The UK’s managers are disillusioned and ready to quit their jobs, according to today’s Management Agenda report from leadership institute Roffey Park, its annual survey of 1,800 senior managers from a range of companies.
The picture is of increasingly fed-up managers, with nearly half considering a move. The most common reasons are a lack of promotion opportunities or prospects (49 per cent), poor management (48 per cent) and a lack of appreciation (43 per cent).
Michael Jenkins, Roffey Park chief executive, says: “Our research seems to forecast a concerning exodus of senior talent. It is these leaders who are needed as a constant in order to deliver the change agenda that is foremost in everyone’s priorities. With all the short-term pressures caused by economic conditions, retaining talent is not afforded sufficient attention.
“Providing opportunities for development and improving the quality of leadership appear as two key actions that could forestall the potential loss of talent.”
The cost of losing talentIt could pay handsomely to try a bit harder to hang on to those managers. A study by Oxford Economics and the insurer Unum suggests the cost of staff turnover in the UK is more than £4bn a year, made up of spending on hiring and the time it takes a new recruit to reach full productivity. Must try harderThis column has called several times for businesses to put far more effort into creating the skills they complain are in such short supply – and my feedback suggests others agree.
The most recent example comes from Adrian Ringrose, chief executive of Interserve, a support services and construction company, who has written about the importance of developing workplace skills in good times as well as bad.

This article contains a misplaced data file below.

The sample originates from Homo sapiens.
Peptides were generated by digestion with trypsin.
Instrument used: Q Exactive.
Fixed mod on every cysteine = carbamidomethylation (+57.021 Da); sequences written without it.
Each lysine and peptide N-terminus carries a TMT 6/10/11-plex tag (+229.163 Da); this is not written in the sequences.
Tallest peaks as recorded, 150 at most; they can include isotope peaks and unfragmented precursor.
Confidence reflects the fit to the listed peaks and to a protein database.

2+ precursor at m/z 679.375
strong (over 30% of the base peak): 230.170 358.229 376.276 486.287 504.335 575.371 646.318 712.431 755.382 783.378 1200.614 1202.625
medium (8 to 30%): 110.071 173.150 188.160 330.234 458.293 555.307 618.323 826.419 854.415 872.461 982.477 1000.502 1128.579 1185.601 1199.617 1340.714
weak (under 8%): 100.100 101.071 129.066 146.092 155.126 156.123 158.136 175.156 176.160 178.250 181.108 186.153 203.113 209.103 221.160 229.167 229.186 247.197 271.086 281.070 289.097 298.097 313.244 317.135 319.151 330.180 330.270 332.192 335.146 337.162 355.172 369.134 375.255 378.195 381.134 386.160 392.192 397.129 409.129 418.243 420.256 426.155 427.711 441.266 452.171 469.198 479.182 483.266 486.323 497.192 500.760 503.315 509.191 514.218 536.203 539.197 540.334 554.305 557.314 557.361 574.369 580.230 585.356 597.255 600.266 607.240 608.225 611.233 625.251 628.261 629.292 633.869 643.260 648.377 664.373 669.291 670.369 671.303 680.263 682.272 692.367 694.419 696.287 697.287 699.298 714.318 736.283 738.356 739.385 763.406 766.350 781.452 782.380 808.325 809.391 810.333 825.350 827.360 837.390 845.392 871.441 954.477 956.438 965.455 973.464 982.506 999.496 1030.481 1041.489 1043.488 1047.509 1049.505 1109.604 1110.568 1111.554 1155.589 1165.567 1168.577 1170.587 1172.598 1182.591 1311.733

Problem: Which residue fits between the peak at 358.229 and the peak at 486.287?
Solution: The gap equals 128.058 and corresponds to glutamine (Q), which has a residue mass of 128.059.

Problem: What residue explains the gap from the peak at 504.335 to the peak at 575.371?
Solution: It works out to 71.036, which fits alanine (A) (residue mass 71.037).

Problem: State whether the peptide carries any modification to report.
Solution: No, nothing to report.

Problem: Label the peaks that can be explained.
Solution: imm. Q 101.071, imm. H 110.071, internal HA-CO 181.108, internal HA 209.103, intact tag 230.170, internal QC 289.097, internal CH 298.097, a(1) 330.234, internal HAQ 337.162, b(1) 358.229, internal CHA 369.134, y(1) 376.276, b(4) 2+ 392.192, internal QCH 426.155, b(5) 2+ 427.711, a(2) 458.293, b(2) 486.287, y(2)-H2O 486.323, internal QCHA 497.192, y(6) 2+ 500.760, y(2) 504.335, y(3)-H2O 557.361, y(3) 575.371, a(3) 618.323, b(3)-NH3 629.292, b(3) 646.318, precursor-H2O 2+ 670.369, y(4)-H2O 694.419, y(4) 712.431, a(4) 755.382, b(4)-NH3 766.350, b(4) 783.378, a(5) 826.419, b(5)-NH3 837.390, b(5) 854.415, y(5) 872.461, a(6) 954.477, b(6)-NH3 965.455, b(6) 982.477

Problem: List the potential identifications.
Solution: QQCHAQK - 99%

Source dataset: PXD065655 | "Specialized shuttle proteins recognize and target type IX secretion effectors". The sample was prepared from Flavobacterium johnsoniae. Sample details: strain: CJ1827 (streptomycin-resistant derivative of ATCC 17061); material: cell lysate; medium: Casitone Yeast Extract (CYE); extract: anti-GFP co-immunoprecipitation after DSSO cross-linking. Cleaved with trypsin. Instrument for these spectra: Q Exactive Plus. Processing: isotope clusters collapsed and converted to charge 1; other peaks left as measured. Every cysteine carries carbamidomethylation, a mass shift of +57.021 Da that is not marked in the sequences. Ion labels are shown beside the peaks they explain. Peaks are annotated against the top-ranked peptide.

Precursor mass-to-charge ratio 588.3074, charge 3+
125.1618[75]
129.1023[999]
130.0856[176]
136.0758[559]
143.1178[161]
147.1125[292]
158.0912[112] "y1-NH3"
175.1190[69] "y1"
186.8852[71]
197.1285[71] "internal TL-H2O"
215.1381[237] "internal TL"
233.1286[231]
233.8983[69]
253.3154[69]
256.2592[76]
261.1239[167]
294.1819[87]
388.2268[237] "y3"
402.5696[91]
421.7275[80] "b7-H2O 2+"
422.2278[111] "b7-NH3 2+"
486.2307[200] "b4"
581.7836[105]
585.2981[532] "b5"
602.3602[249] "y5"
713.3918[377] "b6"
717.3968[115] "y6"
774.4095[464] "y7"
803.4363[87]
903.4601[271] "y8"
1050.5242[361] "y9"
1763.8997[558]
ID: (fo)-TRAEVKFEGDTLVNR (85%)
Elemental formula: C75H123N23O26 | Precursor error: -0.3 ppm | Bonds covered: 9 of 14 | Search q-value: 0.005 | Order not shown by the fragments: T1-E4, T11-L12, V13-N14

He says: “Out-of-work young adults have a challenging road ahead, as many lack the skills to get on to the career ladder, and vocational routes are often underfunded and difficult to access. It would be naïve to think that youngsters will be carried along by the tide of any recovery.”
He applauds government initiatives in support of apprenticeships and traineeships, and adds: “It is in our interests to build and develop a better workforce that has skills that are relevant to the business we do. “We also believe that large businesses have a responsibility to support the communities in which they operate, and we recognise that apprenticeships can help provide an alternative route to employment for young people.”Accountants’ pay riseAccountants and finance professionals are optimistic about pay: a salary guide by recruiter Hays shows 68 per cent expect their salaries to increase this year, with 18 per cent expecting an above-inflation rise. Three-quarters of employers agree salaries will go up this year.
Mark Sheldon, director at Hays Senior Finance, says: “It is great that pay prospects are looking up, but employers shouldn’t focus solely on salaries to attract, retain and motivate staff. It is the overall package that determines whether a company secures the right talent – and demonstrating that the role offers challenging work and a clear career path is vital.”Coping with retirementIs retirement “an inescapable descent into hopeless senility or a new phase where opportunities for happiness and personal development beckon?” This is the question raised in the press release accompanying a book called The Psychology of Retirement, by psychologist Derek Milne, that has been on my desk at the FT for about a year.
I might now be able to answer that question myself as I begin my own retirement on Saturday after working for the FT since 1987 and for other publications before that. It could be semi-retirement if interesting projects come along but I will certainly find time for making music and playing sport – and even reading that book on retirement. With luck, all this will put me in the “happiness and personal development” camp.